• How to podcast, bored listenerAudio is more intimate. The connection with your audience is deeper and more intimate on an emotional level, and so are the relationships you build with your fans and followers. I know that for podcasts I myself listen to, I feel “I know” the host. This may be a mirage, to use a visual metaphor for an audio phenomenon. But ultimately my experience is one of being connected more deeply than I would be by just reading someone’s blog posts.
  • Audio is an interesting medium in this way. Your enthusiasm, or lack of it, will instantly shine through to your listeners, and be either a turn-on or turn-off. The effort required to launch a podcast is high, as are the rewards, but if it does not come from the heart, and if you don’t feel you can find something of value to share, don’t even start. I would argue the same is true for writing and blogging, but in audio format, it is way more apparent.
  • Be clear about your value proposition to your listeners. Just like when writing blog articles, the listener experience should be front of mind. We love doing Value Proposition Design workshops for our clients when building web sites, and similarly the exercises we help our clients with apply here: clarity around who your likely listeners are, what they are interested in, what they can gain from listening to your show, or what pain relievers to their issues and problems you can provide.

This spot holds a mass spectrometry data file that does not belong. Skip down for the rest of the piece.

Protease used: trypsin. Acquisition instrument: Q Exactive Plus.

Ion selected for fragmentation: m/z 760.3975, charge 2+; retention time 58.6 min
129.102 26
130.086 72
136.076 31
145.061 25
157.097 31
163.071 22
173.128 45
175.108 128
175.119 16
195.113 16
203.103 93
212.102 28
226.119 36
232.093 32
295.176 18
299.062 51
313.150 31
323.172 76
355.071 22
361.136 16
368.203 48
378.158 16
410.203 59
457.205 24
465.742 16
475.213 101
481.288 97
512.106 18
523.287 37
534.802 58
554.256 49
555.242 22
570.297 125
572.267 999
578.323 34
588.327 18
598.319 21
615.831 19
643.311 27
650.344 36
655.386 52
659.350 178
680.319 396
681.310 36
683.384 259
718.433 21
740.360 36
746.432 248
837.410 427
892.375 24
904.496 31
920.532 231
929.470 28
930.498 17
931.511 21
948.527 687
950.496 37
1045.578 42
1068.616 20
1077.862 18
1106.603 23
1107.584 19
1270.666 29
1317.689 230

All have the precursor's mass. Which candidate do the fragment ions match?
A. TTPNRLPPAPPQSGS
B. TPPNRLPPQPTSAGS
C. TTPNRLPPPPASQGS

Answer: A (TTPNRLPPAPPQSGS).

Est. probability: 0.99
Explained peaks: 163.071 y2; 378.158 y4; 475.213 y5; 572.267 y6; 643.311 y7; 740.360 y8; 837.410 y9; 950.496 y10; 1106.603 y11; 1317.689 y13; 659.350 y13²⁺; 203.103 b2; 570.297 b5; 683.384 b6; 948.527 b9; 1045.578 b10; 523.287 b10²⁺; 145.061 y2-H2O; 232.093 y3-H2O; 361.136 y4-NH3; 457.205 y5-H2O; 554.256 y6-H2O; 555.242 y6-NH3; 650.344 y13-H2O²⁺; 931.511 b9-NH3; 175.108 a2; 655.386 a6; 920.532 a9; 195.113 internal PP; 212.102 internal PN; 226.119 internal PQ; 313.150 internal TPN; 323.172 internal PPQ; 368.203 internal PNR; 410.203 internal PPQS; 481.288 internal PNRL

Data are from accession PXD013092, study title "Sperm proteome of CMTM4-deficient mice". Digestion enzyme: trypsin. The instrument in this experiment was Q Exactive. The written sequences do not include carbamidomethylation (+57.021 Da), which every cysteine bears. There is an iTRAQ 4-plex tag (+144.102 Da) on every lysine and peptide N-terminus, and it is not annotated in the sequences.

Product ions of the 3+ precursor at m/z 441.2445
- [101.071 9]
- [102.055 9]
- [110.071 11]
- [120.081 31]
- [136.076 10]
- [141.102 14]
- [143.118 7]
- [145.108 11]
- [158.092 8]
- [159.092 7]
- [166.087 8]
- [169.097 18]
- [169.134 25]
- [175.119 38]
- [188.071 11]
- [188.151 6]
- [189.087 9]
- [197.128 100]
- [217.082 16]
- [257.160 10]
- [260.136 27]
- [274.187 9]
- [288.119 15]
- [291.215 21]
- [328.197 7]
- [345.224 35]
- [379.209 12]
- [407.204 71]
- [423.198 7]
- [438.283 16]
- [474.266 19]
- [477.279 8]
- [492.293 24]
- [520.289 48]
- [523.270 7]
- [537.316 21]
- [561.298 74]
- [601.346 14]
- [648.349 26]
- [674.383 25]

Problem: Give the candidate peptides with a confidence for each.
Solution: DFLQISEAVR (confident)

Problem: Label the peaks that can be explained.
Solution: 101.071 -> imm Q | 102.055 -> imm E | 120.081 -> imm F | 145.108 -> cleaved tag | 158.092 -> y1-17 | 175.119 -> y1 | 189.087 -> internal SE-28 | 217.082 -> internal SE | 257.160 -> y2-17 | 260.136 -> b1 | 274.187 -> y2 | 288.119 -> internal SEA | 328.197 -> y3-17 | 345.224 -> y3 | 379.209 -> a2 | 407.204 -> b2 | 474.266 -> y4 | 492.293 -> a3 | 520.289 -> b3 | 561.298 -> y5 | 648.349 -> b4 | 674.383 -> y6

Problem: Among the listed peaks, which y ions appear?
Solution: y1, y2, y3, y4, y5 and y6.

• Niches are good, up to a point. In thinking about topics for your show and episodes, the more narrow the niche of your topic is, the better. This may seem counter-intuitive, but there are many examples of extremely small niches doing well in podcasting, and establishing a loyal listenership. But if you are launching a podcast for your business, the focus should be on what best serves your particular audience.

Focus on concept and content more than the equipment

You might think that starting a podcast is all about high-quality sound and production value, and therefore you will need to focus on getting the right equipment.

  • Great Expectations. It is true that with the rise in popularity of podcasts there are increased listener expectations around having great sound, but there are many great sites that offer tips on how to start a podcast from a technical perspective, as well as how to do it affordably. No matter what budget, starting a podcast is relatively affordable in terms of money, but it can consume a fair amount of time.